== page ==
It’s important that we gain control and make sure the rules are followed.
— Boston Police Commissioner Edward Davis in The Boston Herald
For ten days, Boston police and Occupy Boston protesters lived a largely polite co-existence. The protesters policed their own encampment in Dewey Square, across from the Federal Reserve Bank of Boston and South Station. The police kept a low-key presence.
When I went with my students to the Dewey Square site a week ago Monday, it was a protester who asked us not to block the sidewalk, telling us that police wanted all passageways clear for pedestrians. I found this self-policing remarkable as I did the general praise I heard from protesters for the Boston Police Department.
But something happened during the course of the last week: I suspect that something has much to do with the fact that Occupy Boston kept growing. And when a second tent city spilled over to the Rose Kennedy Greenway, a generally empty strip of parkland separating the waterfront and downtown, the cops moved in.
Last night, at 1:30 a.m., according to The Boston Herald and Boston Globe, a huge contingent of police — up to 700 — waded into the park, The Herald reports. [Later reports put that figure at “over 200 officers.”] Their action followed a request by Mayor Menino that protesters leave the area by midnight, and it followed warnings by police that protesters either disperse or face arrest.
Only then did police tear down protesters’ tents and throw them and personal belongings into the trash. About 100 people were hauled off, their hands bound. As of 8:30 morning, the OccupyBoston Facebook page had collected $3,170 in legal aid donations for the arrested protesters, who reportedly face charges of illegal assembly.
Those are the baseline reported facts. But what’s less clear is, “Why?” Why did police create a confrontation that clearly will escalate the scale and edge of the Occupy Boston movement?
The official answer appears to be that Friends of the Greenway have recently spent$150,000 on park improvements.
Really? As I passed the park several times this summer on the way to the Blues Barge at the Harbor Hotel, it was virtually empty. My wife and I frequently talked about what Boston could do to make the largely ignored strip of green more vibrant.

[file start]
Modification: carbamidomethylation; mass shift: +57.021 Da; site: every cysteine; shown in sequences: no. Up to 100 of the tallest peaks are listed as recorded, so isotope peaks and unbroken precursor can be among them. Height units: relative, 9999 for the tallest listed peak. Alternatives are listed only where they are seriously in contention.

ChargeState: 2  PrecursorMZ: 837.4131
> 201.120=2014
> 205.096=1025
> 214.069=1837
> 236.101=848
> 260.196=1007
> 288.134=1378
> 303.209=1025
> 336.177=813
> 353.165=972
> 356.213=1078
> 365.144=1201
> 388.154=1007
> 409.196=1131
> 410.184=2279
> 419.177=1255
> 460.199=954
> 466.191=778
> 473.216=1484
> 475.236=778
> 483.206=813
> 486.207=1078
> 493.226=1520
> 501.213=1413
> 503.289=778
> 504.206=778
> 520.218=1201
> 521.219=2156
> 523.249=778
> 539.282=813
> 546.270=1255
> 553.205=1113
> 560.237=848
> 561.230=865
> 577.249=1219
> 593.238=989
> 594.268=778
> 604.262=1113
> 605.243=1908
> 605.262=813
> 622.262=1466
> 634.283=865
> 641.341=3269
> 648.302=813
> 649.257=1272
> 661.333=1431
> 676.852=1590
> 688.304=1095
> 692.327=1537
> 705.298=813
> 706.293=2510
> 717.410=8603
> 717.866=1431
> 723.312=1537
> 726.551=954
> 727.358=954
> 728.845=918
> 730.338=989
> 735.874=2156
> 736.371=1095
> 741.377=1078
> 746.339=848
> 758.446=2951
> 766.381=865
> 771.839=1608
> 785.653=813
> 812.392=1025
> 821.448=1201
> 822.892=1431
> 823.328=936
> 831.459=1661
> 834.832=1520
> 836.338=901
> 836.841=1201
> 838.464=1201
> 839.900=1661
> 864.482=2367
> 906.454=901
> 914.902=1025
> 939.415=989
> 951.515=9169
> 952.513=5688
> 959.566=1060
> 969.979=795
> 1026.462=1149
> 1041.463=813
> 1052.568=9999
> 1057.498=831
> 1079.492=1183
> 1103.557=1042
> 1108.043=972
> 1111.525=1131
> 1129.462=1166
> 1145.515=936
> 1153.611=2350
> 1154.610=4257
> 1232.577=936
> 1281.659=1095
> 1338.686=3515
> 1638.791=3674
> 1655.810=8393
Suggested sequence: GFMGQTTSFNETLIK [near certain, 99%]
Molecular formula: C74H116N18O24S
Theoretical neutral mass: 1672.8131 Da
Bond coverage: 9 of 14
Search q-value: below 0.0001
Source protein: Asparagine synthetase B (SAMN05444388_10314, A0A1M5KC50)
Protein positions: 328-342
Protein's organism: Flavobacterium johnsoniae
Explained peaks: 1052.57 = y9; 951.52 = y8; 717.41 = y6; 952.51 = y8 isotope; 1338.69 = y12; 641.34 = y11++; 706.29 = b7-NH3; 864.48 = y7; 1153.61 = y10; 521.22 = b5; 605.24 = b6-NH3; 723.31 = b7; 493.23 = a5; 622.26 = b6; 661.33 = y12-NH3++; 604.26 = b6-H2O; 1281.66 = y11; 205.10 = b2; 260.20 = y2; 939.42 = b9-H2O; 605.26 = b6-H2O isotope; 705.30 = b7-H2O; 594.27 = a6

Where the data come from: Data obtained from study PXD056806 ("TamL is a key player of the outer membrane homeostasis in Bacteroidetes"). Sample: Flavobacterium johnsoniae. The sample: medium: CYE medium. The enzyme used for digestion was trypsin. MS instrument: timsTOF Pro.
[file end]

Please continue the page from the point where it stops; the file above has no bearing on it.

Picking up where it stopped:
And I have to wonder just how much damage a group of peaceful campers could cause, compared, for example, to drunken revelers after the Stanley Cup championship. The beautification argument seems somewhat hollow.
Why then? Does the answer lie in Paul Krugman’s Monday column in The New York Times, Panic of the Plutocrats. He wrote that the real extremism in this country lies with Wall Street high-rollers and their political patrons, not with the Occupy protesters. He suggests these high rollers realize that if the spotlight of the Occupy movement bears down long enough on Wall Street’s shenanigans, the bankers and brokers could find themselves in an indefensible position. And so the rich and powerful fall over themselves to brand this peaceful movement of largely young adults as extremist and Leninist and, lately, “anti-American.” (And here I thought this country was born on notions freedom of speech, petition and assembly.)
In Krugman’s own words: “Wall Street’s Masters of the Universe realize, deep down, how morally indefensible their position is. … They’re people who got rich by peddling complex financial schemes that, far from delivering clear benefits to the American people, helped push us into a crisis whose aftereffects continue to blight the lives of tens of millions of their fellow citizens.”
It’s interesting to listen to Police Commissioner Davis’ perspective in the context of Krugman’s words. Noted The Herald:
Davis acknowledged that the arrests marked a shift in the once harmonious relations between the group and the police.
“The group that was here for the first ten days was working very closely with us,” Davis said, “but they warned us yesterday morning that a new group, the anarchists, wanted to take control.”
This morning, Mayor Menino seemed to suggest that protesters in the Greenway were not the only ones in the sights of the newly confrontational Boston Police Department. Asked by WBUR public radio how long the city would allow the tent city in Dewey Square to remain, the mayor first said the police commissioner would make a decision in “the very near future” and then said he anticipated a time “very shortly” when the city would ask the protesters in Dewey Square to disperse, too.
Does this suggest that last night’s arrests have little to do with anarchists or the beautification of the Greenway after all? I think I’ll wander over to Dewey Square this morning to try to find out. But for now at least, I’m not buying the Boston Police Department’s explanation.